The Georgian Times
Europe's Libyan Predicament
April 13, 2011
Europe's Libyan Predicament
Some excerpts :
The question now is where do the Europeans go from the current predicament. The statements from Paris seem to suggest that some sort of a stalemate is becoming acceptable and that the French government is working hard to absolve itself from responsibility of the failure to enact regime change, setting the stage to lay the blame on the less aggressive NATO allies.
Yet even a stalemate will not be easy to maintain. While it is true that with significant coalition airpower in place, Gadhafi will ultimately be unable to cross the desert that separates the Gulf of Sidra from the rebel stronghold of Benghazi (and all that is east of it), the problem remains that the rebels will not be completely secure. Enforcing some sort of a demilitarized zone would be largely ineffective. While it would be simple to place a small number of foreign troops on the main coastal highway, it is not as if Gadhafi loyalists would not be able to go through the desert south of the highway with small sabotage teams to harass the rebels' command and control, as well, energy-producing facilities. Furthermore, foreign troops separating the two sides would become targets. This leaves the rebels holding on to the northeastern portion of the country with no safe link to the energy fields in the south. It also leaves Gadhafi in control of the western portion of the country with all the security implications that will have for the Mediterranean.
This leaves Europe where it started, almost 20 years to the day in the emerging conflict in the former Yugoslavia, with a reputation for not being able to resolve security problems in its own neighborhood. That is exactly the perception that Paris set out to change with an aggressive policy in Libya. Paris and London understand this, which is why they have the incentive to spread the blame to other NATO member states and to make sure that the stalemate is ultimately resolved. However, it is becoming clear that the only way to do the latter, considering the woeful inadequacy of rebel forces, is to engage in a war against Gadhafi via ground forces. This is why the issue is being floated via the yet undefined "military-humanitarian" missions and through various leaks to the European press. The Europeans are testing the public perception to the idea, while trying to bluff Gadhafi into thinking that the stakes are about to become higher.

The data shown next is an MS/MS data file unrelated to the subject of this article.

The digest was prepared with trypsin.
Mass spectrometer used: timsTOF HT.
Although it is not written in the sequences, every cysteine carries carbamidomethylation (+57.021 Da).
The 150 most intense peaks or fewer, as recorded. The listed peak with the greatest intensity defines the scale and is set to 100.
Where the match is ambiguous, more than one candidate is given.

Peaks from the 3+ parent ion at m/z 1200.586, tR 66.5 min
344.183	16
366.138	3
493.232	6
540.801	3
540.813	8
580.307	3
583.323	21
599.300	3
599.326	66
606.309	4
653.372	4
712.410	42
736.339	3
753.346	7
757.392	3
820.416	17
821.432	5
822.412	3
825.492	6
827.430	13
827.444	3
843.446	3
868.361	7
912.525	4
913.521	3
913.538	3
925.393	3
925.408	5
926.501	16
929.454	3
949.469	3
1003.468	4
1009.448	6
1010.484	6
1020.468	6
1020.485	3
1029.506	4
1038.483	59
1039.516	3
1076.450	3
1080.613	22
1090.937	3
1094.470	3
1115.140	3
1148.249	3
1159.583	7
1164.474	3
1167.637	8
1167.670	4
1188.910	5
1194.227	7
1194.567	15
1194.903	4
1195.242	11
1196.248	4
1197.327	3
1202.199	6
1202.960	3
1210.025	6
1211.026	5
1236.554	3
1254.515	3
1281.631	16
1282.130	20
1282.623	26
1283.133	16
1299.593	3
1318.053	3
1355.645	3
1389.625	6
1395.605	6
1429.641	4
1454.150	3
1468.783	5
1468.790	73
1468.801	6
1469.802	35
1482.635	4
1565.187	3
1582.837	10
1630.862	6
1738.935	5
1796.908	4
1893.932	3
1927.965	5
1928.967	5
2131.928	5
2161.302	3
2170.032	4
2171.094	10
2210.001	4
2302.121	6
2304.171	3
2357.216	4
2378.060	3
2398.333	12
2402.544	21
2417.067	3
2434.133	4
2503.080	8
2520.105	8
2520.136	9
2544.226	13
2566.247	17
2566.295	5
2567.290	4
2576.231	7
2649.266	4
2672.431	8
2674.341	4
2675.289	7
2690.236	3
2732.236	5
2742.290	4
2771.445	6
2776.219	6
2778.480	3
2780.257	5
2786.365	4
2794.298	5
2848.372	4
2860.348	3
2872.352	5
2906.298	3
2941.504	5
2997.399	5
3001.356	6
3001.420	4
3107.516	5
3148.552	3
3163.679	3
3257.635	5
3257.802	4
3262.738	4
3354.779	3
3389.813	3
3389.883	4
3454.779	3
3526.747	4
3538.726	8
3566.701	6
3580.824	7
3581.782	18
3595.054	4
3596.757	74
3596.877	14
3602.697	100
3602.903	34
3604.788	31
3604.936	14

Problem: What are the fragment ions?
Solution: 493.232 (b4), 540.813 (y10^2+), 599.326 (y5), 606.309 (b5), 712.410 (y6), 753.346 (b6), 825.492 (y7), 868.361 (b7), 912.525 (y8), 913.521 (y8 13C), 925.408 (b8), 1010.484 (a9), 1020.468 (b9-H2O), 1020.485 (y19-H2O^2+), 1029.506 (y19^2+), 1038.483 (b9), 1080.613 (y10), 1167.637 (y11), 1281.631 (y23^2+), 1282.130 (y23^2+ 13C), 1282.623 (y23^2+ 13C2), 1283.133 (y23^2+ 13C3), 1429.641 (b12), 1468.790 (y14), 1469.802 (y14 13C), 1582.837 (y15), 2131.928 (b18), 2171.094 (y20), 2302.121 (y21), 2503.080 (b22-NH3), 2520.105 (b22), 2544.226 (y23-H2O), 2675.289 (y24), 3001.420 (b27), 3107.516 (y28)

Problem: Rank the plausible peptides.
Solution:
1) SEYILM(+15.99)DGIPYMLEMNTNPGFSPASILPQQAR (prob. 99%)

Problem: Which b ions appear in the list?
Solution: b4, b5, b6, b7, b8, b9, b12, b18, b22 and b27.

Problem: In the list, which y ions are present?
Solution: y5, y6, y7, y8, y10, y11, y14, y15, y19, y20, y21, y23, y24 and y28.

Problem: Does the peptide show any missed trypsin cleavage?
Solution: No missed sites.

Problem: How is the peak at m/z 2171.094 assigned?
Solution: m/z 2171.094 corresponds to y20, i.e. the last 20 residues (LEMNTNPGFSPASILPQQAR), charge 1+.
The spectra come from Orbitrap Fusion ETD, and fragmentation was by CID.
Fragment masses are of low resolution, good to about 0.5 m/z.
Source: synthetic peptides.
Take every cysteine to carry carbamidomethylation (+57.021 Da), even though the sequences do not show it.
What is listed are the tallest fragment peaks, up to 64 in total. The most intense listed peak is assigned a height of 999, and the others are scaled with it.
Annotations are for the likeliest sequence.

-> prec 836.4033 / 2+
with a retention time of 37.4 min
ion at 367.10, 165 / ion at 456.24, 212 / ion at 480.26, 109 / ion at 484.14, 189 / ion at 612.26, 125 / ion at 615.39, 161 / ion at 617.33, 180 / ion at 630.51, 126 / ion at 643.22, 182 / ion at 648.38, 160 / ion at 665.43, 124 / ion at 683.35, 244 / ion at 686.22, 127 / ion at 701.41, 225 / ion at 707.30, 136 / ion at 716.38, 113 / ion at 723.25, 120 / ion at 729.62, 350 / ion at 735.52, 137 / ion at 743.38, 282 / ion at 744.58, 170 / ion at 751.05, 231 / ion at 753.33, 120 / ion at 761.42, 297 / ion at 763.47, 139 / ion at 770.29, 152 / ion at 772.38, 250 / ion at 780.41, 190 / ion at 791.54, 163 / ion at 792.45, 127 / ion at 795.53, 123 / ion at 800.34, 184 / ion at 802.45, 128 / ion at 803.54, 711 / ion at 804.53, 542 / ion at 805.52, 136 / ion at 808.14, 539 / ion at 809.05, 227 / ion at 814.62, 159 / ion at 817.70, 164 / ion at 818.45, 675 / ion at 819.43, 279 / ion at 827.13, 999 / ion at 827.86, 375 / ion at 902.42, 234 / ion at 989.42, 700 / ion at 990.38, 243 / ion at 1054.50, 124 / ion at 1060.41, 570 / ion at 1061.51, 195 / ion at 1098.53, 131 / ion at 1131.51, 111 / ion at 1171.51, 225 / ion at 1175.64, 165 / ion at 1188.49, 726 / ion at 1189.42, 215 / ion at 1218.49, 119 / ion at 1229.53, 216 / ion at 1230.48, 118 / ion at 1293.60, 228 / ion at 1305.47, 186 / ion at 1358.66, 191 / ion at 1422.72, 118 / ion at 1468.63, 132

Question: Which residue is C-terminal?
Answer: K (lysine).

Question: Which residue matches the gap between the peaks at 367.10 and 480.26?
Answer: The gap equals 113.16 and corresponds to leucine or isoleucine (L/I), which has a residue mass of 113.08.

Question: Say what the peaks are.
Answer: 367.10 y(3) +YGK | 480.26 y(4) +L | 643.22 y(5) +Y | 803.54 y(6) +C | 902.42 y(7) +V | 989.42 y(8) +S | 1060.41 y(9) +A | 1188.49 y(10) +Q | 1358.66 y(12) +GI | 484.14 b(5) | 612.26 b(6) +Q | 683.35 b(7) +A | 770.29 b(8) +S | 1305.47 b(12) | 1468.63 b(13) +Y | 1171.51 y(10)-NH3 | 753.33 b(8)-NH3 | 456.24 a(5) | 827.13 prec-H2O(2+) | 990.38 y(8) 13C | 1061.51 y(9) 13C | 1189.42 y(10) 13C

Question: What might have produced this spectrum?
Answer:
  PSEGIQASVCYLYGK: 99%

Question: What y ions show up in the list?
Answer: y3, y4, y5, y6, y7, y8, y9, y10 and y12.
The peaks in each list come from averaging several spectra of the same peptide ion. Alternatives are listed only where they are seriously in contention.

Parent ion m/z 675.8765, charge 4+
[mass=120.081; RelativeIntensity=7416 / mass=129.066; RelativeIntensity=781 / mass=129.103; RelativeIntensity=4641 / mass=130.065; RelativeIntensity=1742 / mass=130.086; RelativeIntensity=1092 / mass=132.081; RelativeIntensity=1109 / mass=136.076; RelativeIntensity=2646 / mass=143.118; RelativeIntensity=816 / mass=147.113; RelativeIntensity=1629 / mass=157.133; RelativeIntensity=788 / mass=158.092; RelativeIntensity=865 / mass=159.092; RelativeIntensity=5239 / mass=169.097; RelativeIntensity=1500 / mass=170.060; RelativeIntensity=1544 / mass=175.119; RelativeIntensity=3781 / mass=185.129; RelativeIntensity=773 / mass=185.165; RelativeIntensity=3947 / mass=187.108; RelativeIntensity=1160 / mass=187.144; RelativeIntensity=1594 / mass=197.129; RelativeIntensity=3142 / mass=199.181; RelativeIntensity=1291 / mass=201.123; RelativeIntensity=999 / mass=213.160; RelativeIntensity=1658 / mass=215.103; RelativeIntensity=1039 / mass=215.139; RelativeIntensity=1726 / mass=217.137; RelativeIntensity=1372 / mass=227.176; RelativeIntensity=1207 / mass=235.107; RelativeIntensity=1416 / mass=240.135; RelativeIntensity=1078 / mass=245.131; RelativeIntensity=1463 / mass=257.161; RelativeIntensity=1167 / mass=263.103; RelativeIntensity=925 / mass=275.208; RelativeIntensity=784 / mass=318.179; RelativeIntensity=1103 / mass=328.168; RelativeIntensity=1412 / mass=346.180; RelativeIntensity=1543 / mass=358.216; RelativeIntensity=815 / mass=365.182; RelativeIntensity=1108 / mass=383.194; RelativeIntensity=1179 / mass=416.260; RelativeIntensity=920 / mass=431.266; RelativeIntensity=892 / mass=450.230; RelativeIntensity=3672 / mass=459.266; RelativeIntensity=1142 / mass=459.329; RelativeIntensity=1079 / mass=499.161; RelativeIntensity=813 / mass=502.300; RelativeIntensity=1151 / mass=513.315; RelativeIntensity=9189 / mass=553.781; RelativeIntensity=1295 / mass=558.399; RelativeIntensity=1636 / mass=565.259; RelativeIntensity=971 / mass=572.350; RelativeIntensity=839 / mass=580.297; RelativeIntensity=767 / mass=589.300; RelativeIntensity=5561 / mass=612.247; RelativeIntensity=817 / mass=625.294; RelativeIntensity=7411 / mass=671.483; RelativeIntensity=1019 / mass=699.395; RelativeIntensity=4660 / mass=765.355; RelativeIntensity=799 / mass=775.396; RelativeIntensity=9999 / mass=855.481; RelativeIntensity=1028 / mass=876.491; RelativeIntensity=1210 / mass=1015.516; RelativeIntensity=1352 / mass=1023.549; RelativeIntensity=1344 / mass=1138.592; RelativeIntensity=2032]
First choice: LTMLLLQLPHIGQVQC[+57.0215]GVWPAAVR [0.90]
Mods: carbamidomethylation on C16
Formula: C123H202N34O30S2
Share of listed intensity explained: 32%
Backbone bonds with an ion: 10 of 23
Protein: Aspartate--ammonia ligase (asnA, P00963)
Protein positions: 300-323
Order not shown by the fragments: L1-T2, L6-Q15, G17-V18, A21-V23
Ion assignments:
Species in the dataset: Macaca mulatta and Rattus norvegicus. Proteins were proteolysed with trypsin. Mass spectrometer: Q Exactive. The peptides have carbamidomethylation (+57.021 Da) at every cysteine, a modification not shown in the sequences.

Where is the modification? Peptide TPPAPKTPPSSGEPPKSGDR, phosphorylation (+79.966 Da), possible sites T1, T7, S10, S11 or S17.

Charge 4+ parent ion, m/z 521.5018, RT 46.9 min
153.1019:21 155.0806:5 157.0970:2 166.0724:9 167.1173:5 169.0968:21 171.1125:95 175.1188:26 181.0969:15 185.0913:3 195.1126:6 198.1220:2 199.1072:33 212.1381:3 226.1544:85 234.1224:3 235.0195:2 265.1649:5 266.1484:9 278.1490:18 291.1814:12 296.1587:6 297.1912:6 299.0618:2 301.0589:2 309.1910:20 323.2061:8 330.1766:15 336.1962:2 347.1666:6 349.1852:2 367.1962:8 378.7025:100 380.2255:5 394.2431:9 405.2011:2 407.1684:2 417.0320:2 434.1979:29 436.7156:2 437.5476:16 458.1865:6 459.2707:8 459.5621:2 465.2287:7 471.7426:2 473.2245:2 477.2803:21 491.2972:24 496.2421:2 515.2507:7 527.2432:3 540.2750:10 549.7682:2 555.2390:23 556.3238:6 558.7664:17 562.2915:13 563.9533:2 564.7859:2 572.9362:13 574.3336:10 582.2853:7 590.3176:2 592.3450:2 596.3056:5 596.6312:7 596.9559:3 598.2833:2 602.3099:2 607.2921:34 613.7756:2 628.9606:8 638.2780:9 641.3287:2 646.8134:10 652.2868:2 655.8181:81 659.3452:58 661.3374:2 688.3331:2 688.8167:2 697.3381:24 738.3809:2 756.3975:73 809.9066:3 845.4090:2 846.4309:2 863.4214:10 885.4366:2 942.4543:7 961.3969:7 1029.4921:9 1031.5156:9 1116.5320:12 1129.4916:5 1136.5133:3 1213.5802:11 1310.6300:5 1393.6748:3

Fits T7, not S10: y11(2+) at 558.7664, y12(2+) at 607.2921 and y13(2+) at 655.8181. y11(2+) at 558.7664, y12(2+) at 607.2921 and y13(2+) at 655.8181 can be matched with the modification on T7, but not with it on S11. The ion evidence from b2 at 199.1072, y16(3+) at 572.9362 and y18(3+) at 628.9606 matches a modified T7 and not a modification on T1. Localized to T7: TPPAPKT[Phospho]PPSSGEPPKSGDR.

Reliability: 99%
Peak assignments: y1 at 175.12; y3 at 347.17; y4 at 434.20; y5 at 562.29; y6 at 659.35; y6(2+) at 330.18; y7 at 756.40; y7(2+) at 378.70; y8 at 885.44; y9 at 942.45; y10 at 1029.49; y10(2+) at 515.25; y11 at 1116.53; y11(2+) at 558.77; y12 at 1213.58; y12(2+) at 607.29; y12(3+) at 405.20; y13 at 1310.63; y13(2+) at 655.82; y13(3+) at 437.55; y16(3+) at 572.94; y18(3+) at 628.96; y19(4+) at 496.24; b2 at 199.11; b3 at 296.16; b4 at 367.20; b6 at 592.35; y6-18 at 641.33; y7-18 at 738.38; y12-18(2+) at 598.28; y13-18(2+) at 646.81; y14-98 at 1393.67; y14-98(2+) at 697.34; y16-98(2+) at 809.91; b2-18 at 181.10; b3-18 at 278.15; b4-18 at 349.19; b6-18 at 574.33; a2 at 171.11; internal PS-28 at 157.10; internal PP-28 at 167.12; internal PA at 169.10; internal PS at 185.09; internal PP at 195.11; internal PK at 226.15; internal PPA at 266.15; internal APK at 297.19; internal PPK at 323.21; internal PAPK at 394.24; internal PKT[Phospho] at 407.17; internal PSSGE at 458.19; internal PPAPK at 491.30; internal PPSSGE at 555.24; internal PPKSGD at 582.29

The current state of affairs in Libya is ultimately the product of Europeans, and the United States along with them, having not pursued an aligned military strategy consistent with political goals. Military objectives were based on a loosely worded U.N. Security Council resolution that defined defending civilians as the primary goal of the intervention. Setting aside our argument that the real political goal has from the beginning been regime change, the military strategy wasn't wholly capable of accomplishing the humanitarian goal either. This is primarily because the intervening countries placed an upper limit of how much effort they would exert in the pursuit of such a humanitarian goal. Namely, as was the case with Kosovo, no Western soldiers would be put in harm's way in a ground invasion. This limit on effort merely meant that Benghazi was saved from Gadhafi's heavy artillery so that Misurata could be destroyed through urban combat two weeks later.